Getting ready to welcome unpaid summer interns? Make sure company largesse doesn’t come back to bite you.

With the dogwoods in bloom and the azaleas not far behind, many employers are approaching the season when they will welcome summer interns. Summer internships provide invaluable opportunities for students to learn about the business world or to spend some time in an industry where they may want to build a career. But utilizing interns, if not handled carefully to comply with the law, can result in later headaches for employers and leave employers open to claims that they abused the summer workers as free labor for which they must pay.

The starting point for any employer planning on placing interns within their company is to consult with the U.S. Department of Labor’s guidance on the issue. The DOL’s Wage and Hour Division has prepared an overview (available here) of the high points for employers to keep in mind which is contained in Fact Sheet #71. The fact sheet emphasizes six points for employers to follow to ensure that unpaid interns are not actually employees who are being denied their lawful pay.

For Profit and Non-Profit Distinction

According to the DOL fact sheet, for-profit entities face a much higher bar in categorizing interns as interns rather than employees. The fact sheet states that interns in for-profit businesses will be most often viewed as employees unless the factors within the fact sheet are met.

Who Benefits?

The touchstone for whether an internship is in fact employment is which party is actually the primary beneficiary of the relationship. If the relationship clearly reflects indicia of its educational purpose for the intern, it will be deemed a true internship. If the relationship looks more like one where the employer utilizes a worker to perform its normal and customary business with the added benefit of not having to pay the worker, it will not qualify as an internship, and the employer will be found liable for wages. The DOL uses the six criteria listed in the fact sheet to determine whether an internship legally qualifies as such and pay is not required:

  • The internship, even though it includes actual operation of the facilities of the employer, is similar to training which would be given in an educational environment
  • The internship experience is for the benefit of the intern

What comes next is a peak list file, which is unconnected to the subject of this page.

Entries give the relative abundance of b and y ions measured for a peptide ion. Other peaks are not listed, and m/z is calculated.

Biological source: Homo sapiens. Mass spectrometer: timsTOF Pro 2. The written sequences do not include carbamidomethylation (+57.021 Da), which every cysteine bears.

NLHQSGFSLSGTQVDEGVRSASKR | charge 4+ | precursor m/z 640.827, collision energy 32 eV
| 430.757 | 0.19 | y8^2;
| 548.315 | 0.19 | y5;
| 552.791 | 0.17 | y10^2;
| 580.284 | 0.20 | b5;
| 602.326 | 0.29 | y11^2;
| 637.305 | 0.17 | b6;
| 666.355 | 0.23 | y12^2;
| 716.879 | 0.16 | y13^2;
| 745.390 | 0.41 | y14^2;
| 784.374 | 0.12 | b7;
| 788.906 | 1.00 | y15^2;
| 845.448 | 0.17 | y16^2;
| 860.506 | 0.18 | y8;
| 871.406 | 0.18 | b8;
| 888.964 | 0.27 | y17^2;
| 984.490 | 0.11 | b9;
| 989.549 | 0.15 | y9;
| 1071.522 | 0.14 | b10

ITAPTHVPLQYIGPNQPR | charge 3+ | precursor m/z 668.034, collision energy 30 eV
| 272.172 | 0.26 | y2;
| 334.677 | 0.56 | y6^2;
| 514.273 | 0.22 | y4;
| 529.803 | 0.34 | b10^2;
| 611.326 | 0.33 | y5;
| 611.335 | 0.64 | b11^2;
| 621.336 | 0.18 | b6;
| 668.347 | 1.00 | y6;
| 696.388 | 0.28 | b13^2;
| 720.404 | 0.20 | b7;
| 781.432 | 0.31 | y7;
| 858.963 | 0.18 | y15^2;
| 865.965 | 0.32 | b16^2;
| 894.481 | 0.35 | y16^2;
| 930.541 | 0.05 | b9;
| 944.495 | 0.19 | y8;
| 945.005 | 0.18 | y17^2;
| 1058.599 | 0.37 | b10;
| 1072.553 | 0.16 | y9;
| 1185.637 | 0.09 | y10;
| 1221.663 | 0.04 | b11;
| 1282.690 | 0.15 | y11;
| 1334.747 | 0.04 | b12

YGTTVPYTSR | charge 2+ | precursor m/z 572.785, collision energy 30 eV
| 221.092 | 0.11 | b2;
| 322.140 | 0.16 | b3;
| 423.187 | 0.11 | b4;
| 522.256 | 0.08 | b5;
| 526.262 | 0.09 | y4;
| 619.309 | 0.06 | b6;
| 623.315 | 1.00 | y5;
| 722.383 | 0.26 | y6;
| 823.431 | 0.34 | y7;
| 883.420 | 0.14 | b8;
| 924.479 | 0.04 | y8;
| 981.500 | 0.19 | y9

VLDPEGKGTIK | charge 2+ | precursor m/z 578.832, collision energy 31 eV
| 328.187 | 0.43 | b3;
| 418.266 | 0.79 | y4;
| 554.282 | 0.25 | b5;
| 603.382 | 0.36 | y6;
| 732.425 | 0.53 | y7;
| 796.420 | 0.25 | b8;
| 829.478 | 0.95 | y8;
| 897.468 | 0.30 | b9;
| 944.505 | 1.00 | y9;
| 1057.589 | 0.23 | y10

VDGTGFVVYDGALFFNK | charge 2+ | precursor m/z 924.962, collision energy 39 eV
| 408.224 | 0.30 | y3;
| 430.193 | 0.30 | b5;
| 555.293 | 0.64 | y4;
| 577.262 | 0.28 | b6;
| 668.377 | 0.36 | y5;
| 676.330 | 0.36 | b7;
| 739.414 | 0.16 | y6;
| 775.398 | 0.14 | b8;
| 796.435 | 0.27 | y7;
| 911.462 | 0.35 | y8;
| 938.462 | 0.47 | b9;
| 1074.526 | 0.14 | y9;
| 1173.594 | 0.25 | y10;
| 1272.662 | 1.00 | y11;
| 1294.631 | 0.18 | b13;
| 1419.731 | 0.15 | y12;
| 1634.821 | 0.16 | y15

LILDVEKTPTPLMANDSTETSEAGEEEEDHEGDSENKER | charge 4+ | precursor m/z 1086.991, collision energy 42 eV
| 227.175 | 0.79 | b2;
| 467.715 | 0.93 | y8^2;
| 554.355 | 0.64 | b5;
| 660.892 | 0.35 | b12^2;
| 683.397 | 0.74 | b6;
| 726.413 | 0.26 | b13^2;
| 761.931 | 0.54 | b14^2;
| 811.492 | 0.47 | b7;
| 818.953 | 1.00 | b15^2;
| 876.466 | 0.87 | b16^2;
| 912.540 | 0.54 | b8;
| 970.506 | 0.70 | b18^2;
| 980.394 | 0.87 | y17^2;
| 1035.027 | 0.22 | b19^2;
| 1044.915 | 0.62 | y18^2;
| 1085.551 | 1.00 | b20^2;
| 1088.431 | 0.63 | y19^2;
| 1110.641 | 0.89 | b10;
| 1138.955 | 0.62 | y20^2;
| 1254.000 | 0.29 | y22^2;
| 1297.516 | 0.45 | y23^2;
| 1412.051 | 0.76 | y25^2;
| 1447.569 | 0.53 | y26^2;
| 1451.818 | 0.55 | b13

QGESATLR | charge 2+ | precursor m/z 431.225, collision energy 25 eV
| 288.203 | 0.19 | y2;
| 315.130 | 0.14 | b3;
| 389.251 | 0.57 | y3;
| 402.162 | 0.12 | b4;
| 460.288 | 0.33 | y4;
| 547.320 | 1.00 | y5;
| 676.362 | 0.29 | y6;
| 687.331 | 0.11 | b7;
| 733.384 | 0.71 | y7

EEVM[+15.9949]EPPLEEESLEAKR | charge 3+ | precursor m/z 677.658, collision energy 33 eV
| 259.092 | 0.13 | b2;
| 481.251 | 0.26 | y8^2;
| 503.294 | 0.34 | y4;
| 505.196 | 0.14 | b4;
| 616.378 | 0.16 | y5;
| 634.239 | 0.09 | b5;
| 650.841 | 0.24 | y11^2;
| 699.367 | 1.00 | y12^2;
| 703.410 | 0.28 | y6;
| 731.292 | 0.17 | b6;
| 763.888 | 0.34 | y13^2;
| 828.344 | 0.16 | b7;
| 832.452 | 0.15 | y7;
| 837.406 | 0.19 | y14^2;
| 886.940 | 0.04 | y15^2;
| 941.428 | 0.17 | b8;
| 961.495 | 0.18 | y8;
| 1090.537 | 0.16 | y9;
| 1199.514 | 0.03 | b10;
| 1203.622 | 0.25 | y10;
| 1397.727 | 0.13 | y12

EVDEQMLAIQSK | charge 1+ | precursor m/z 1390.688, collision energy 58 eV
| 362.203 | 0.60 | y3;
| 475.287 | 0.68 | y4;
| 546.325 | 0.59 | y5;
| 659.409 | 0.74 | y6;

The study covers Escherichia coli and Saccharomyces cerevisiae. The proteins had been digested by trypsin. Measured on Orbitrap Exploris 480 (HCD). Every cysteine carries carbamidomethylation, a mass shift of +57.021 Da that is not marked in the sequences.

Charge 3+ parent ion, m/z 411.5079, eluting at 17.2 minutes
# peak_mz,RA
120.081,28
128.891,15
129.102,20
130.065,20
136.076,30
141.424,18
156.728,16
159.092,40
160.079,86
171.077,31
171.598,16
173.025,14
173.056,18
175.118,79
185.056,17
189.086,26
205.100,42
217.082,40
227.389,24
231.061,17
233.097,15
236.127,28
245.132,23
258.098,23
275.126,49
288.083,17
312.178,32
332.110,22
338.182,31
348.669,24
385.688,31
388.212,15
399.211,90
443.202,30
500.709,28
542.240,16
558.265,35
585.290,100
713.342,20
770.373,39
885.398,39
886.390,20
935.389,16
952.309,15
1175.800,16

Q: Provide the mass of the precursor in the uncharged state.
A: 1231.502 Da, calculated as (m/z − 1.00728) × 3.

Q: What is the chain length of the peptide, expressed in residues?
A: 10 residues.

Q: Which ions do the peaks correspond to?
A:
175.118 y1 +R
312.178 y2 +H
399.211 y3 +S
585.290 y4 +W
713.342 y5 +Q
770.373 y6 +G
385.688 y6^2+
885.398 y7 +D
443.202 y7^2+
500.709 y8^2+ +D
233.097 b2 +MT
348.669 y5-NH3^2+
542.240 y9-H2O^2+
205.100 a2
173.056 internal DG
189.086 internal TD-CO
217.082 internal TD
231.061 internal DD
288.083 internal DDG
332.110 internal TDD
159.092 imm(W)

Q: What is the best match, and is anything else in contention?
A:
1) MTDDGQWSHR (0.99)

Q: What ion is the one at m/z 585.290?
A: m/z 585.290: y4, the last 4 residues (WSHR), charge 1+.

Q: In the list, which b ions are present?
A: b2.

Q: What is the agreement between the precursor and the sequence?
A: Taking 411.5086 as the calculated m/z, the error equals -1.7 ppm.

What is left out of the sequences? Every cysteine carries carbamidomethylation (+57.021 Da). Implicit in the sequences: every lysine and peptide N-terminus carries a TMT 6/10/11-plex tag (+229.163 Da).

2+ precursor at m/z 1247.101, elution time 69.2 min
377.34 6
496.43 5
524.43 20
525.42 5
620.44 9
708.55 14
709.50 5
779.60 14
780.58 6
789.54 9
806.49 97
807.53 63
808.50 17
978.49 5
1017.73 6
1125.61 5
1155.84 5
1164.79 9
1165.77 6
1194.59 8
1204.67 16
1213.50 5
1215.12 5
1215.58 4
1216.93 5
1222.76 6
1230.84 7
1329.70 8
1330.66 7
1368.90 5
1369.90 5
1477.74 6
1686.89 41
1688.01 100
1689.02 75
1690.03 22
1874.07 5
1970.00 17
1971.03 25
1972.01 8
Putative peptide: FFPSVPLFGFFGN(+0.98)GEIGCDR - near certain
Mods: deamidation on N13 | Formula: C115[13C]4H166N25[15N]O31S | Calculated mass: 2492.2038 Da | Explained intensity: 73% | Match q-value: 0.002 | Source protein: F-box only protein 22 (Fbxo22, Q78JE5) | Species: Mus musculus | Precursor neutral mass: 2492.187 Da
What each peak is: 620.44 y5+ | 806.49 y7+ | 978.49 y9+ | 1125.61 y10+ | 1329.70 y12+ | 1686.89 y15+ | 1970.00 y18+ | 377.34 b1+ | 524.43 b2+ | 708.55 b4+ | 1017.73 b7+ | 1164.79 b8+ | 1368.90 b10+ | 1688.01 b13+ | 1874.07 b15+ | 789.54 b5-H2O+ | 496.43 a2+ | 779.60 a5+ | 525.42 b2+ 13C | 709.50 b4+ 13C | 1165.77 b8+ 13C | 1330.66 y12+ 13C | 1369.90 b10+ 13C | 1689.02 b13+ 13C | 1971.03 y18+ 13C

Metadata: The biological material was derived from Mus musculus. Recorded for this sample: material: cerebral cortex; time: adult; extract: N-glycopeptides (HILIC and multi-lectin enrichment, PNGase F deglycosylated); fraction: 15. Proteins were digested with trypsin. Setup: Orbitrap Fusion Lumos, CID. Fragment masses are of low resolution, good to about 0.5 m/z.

• The intern does not displace regular employees, but works under close supervision of existing staff
  • The employer that provides the training derives no immediate advantage from the activities of the intern and on occasion its operations may actually be impeded
  • The intern is not necessarily entitled to a job at the conclusion of the internship; and
  • The employer and the intern understand that the intern is not entitled to wages for time spent in the internship.

If all of these factors are met, the DOL advises, the employer is relieved of the minimum wage and overtime requirements of the Fair Labor Standards Act.

Practical Pointers

It is always wise to check with employment counsel to make sure your program passes muster. Short of that, as a practical matter, employers should adhere to the following guidelines in using interns in order to stay out of legal trouble:

  • Keep the internship to a fixed term that is established before it begins. An ongoing arrangement without a firm end date is going to raise the suspicion that it is truly employment.
  • Have both the intern and an employer representative sign an internship agreement at the start of the relationship, setting forth the understanding of both that the relationship is not one of employment and no pay is expected or will be given.
  • Determine at the start of the internship certain educational goals you expect the intern will attain. Incorporate some clearly educational aspects to the internship. For example, hold a weekly class on some issue related to your business that is beneficial to the intern. Test the interns on their grasp of information conveyed if possible. Assign mentors and ensure they are meeting regularly with the interns to provide feedback and instruction regarding the activities of the intern.
  • Make sure you are not relying too heavily on the tasks performed by the intern. If the intern’s labor is essential to the employer, the intern should be classified as an employee.